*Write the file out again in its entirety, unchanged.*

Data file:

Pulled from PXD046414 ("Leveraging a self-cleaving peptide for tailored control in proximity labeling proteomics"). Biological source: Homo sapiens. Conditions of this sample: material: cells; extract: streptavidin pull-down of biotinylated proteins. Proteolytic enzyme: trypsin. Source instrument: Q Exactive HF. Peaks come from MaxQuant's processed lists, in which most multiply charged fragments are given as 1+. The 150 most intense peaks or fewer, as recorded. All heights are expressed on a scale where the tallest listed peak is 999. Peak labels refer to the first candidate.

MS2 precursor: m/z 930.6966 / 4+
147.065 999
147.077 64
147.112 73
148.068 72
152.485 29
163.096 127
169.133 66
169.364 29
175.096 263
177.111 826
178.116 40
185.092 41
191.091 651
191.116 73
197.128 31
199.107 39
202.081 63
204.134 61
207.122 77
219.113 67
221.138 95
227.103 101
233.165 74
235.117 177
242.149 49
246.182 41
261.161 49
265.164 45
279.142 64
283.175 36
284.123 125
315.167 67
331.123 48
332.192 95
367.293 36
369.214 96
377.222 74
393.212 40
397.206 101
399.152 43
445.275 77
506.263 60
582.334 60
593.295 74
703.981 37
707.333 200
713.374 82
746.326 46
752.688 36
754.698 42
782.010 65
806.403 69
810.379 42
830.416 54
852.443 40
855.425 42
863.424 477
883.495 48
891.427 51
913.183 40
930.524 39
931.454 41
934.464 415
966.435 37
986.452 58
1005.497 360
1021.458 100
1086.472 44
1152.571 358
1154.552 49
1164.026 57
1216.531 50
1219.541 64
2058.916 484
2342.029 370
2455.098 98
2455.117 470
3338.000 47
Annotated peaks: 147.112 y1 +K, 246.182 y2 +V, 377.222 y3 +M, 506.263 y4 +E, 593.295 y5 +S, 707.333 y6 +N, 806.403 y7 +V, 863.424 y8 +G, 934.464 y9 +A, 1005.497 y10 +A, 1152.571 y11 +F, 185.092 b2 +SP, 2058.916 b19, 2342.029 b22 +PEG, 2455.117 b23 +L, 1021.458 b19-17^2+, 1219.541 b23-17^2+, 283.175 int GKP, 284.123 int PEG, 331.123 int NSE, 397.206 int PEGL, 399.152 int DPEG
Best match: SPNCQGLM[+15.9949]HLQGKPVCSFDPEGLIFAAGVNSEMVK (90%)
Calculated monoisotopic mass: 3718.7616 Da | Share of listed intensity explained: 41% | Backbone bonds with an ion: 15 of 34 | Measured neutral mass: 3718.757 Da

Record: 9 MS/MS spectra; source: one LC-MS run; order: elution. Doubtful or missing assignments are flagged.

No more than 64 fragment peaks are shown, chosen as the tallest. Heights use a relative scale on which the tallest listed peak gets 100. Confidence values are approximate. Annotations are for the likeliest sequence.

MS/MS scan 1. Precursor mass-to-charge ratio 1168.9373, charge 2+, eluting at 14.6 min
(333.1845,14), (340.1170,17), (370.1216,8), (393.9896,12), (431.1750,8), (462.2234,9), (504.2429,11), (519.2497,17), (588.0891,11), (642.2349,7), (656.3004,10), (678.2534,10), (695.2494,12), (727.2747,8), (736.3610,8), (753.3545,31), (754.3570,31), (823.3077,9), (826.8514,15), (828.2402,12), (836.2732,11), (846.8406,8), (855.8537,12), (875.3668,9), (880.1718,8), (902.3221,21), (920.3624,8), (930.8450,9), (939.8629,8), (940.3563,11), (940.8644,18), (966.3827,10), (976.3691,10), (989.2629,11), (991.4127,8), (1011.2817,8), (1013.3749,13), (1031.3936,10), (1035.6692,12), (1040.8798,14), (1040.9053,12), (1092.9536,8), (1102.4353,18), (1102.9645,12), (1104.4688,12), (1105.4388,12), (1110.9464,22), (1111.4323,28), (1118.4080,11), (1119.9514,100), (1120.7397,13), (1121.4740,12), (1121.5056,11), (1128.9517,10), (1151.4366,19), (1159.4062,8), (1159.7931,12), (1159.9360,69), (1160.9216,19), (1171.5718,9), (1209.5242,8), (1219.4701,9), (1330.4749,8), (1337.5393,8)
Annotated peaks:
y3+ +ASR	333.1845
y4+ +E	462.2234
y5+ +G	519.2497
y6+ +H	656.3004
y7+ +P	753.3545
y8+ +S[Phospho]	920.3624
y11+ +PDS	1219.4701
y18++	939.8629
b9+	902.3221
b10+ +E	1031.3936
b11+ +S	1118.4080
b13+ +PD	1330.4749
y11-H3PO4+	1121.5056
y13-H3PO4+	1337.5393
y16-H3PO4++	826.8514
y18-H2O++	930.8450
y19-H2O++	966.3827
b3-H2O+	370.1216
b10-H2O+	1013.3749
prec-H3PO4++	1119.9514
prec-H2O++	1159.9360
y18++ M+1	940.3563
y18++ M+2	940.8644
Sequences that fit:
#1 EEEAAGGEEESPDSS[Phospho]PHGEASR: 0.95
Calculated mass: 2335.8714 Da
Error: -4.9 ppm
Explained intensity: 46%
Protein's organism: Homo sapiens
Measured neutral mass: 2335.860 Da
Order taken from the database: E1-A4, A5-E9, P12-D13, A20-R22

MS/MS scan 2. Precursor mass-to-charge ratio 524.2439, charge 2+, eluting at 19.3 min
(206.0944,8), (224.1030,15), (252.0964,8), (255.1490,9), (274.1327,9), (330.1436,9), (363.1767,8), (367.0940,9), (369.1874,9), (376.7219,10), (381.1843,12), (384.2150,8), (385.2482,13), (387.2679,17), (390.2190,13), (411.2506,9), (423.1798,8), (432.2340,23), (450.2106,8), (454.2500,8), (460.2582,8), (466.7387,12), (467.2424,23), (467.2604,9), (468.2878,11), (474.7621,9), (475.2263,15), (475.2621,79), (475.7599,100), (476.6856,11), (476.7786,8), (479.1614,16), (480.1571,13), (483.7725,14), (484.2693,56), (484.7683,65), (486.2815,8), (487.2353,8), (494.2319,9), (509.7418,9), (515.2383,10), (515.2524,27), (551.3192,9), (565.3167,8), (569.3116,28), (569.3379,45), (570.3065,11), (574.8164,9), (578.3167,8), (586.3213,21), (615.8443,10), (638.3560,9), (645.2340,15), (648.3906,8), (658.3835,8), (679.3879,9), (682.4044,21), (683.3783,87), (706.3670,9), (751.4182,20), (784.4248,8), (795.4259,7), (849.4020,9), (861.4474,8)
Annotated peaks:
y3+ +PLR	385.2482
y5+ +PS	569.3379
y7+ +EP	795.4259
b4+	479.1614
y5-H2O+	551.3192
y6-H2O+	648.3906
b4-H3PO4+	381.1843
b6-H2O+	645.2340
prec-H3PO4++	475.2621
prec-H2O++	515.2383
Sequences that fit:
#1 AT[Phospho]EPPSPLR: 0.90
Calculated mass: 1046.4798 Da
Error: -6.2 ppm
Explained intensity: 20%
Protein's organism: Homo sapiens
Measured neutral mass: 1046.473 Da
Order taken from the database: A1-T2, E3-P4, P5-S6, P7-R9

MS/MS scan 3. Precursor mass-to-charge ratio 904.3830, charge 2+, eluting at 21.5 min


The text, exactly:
Pulled from PXD046414 ("Leveraging a self-cleaving peptide for tailored control in proximity labeling proteomics"). Biological source: Homo sapiens. Conditions of this sample: material: cells; extract: streptavidin pull-down of biotinylated proteins. Proteolytic enzyme: trypsin. Source instrument: Q Exactive HF. Peaks come from MaxQuant's processed lists, in which most multiply charged fragments are given as 1+. The 150 most intense peaks or fewer, as recorded. All heights are expressed on a scale where the tallest listed peak is 999. Peak labels refer to the first candidate.

MS2 precursor: m/z 930.6966 / 4+
147.065 999
147.077 64
147.112 73
148.068 72
152.485 29
163.096 127
169.133 66
169.364 29
175.096 263
177.111 826
178.116 40
185.092 41
191.091 651
191.116 73
197.128 31
199.107 39
202.081 63
204.134 61
207.122 77
219.113 67
221.138 95
227.103 101
233.165 74
235.117 177
242.149 49
246.182 41
261.161 49
265.164 45
279.142 64
283.175 36
284.123 125
315.167 67
331.123 48
332.192 95
367.293 36
369.214 96
377.222 74
393.212 40
397.206 101
399.152 43
445.275 77
506.263 60
582.334 60
593.295 74
703.981 37
707.333 200
713.374 82
746.326 46
752.688 36
754.698 42
782.010 65
806.403 69
810.379 42
830.416 54
852.443 40
855.425 42
863.424 477
883.495 48
891.427 51
913.183 40
930.524 39
931.454 41
934.464 415
966.435 37
986.452 58
1005.497 360
1021.458 100
1086.472 44
1152.571 358
1154.552 49
1164.026 57
1216.531 50
1219.541 64
2058.916 484
2342.029 370
2455.098 98
2455.117 470
3338.000 47
Annotated peaks: 147.112 y1 +K, 246.182 y2 +V, 377.222 y3 +M, 506.263 y4 +E, 593.295 y5 +S, 707.333 y6 +N, 806.403 y7 +V, 863.424 y8 +G, 934.464 y9 +A, 1005.497 y10 +A, 1152.571 y11 +F, 185.092 b2 +SP, 2058.916 b19, 2342.029 b22 +PEG, 2455.117 b23 +L, 1021.458 b19-17^2+, 1219.541 b23-17^2+, 283.175 int GKP, 284.123 int PEG, 331.123 int NSE, 397.206 int PEGL, 399.152 int DPEG
Best match: SPNCQGLM[+15.9949]HLQGKPVCSFDPEGLIFAAGVNSEMVK (90%)
Calculated monoisotopic mass: 3718.7616 Da | Share of listed intensity explained: 41% | Backbone bonds with an ion: 15 of 34 | Measured neutral mass: 3718.757 Da

Record: 9 MS/MS spectra; source: one LC-MS run; order: elution. Doubtful or missing assignments are flagged.

No more than 64 fragment peaks are shown, chosen as the tallest. Heights use a relative scale on which the tallest listed peak gets 100. Confidence values are approximate. Annotations are for the likeliest sequence.

MS/MS scan 1. Precursor mass-to-charge ratio 1168.9373, charge 2+, eluting at 14.6 min
(333.1845,14), (340.1170,17), (370.1216,8), (393.9896,12), (431.1750,8), (462.2234,9), (504.2429,11), (519.2497,17), (588.0891,11), (642.2349,7), (656.3004,10), (678.2534,10), (695.2494,12), (727.2747,8), (736.3610,8), (753.3545,31), (754.3570,31), (823.3077,9), (826.8514,15), (828.2402,12), (836.2732,11), (846.8406,8), (855.8537,12), (875.3668,9), (880.1718,8), (902.3221,21), (920.3624,8), (930.8450,9), (939.8629,8), (940.3563,11), (940.8644,18), (966.3827,10), (976.3691,10), (989.2629,11), (991.4127,8), (1011.2817,8), (1013.3749,13), (1031.3936,10), (1035.6692,12), (1040.8798,14), (1040.9053,12), (1092.9536,8), (1102.4353,18), (1102.9645,12), (1104.4688,12), (1105.4388,12), (1110.9464,22), (1111.4323,28), (1118.4080,11), (1119.9514,100), (1120.7397,13), (1121.4740,12), (1121.5056,11), (1128.9517,10), (1151.4366,19), (1159.4062,8), (1159.7931,12), (1159.9360,69), (1160.9216,19), (1171.5718,9), (1209.5242,8), (1219.4701,9), (1330.4749,8), (1337.5393,8)
Annotated peaks:
y3+ +ASR	333.1845
y4+ +E	462.2234
y5+ +G	519.2497
y6+ +H	656.3004
y7+ +P	753.3545
y8+ +S[Phospho]	920.3624
y11+ +PDS	1219.4701
y18++	939.8629
b9+	902.3221
b10+ +E	1031.3936
b11+ +S	1118.4080
b13+ +PD	1330.4749
y11-H3PO4+	1121.5056
y13-H3PO4+	1337.5393
y16-H3PO4++	826.8514
y18-H2O++	930.8450
y19-H2O++	966.3827
b3-H2O+	370.1216
b10-H2O+	1013.3749
prec-H3PO4++	1119.9514
prec-H2O++	1159.9360
y18++ M+1	940.3563
y18++ M+2	940.8644
Sequences that fit:
#1 EEEAAGGEEESPDSS[Phospho]PHGEASR: 0.95
Calculated mass: 2335.8714 Da
Error: -4.9 ppm
Explained intensity: 46%
Protein's organism: Homo sapiens
Measured neutral mass: 2335.860 Da
Order taken from the database: E1-A4, A5-E9, P12-D13, A20-R22

MS/MS scan 2. Precursor mass-to-charge ratio 524.2439, charge 2+, eluting at 19.3 min
(206.0944,8), (224.1030,15), (252.0964,8), (255.1490,9), (274.1327,9), (330.1436,9), (363.1767,8), (367.0940,9), (369.1874,9), (376.7219,10), (381.1843,12), (384.2150,8), (385.2482,13), (387.2679,17), (390.2190,13), (411.2506,9), (423.1798,8), (432.2340,23), (450.2106,8), (454.2500,8), (460.2582,8), (466.7387,12), (467.2424,23), (467.2604,9), (468.2878,11), (474.7621,9), (475.2263,15), (475.2621,79), (475.7599,100), (476.6856,11), (476.7786,8), (479.1614,16), (480.1571,13), (483.7725,14), (484.2693,56), (484.7683,65), (486.2815,8), (487.2353,8), (494.2319,9), (509.7418,9), (515.2383,10), (515.2524,27), (551.3192,9), (565.3167,8), (569.3116,28), (569.3379,45), (570.3065,11), (574.8164,9), (578.3167,8), (586.3213,21), (615.8443,10), (638.3560,9), (645.2340,15), (648.3906,8), (658.3835,8), (679.3879,9), (682.4044,21), (683.3783,87), (706.3670,9), (751.4182,20), (784.4248,8), (795.4259,7), (849.4020,9), (861.4474,8)
Annotated peaks:
y3+ +PLR	385.2482
y5+ +PS	569.3379
y7+ +EP	795.4259
b4+	479.1614
y5-H2O+	551.3192
y6-H2O+	648.3906
b4-H3PO4+	381.1843
b6-H2O+	645.2340
prec-H3PO4++	475.2621
prec-H2O++	515.2383
Sequences that fit:
#1 AT[Phospho]EPPSPLR: 0.90
Calculated mass: 1046.4798 Da
Error: -6.2 ppm
Explained intensity: 20%
Protein's organism: Homo sapiens
Measured neutral mass: 1046.473 Da
Order taken from the database: A1-T2, E3-P4, P5-S6, P7-R9

MS/MS scan 3. Precursor mass-to-charge ratio 904.3830, charge 2+, eluting at 21.5 min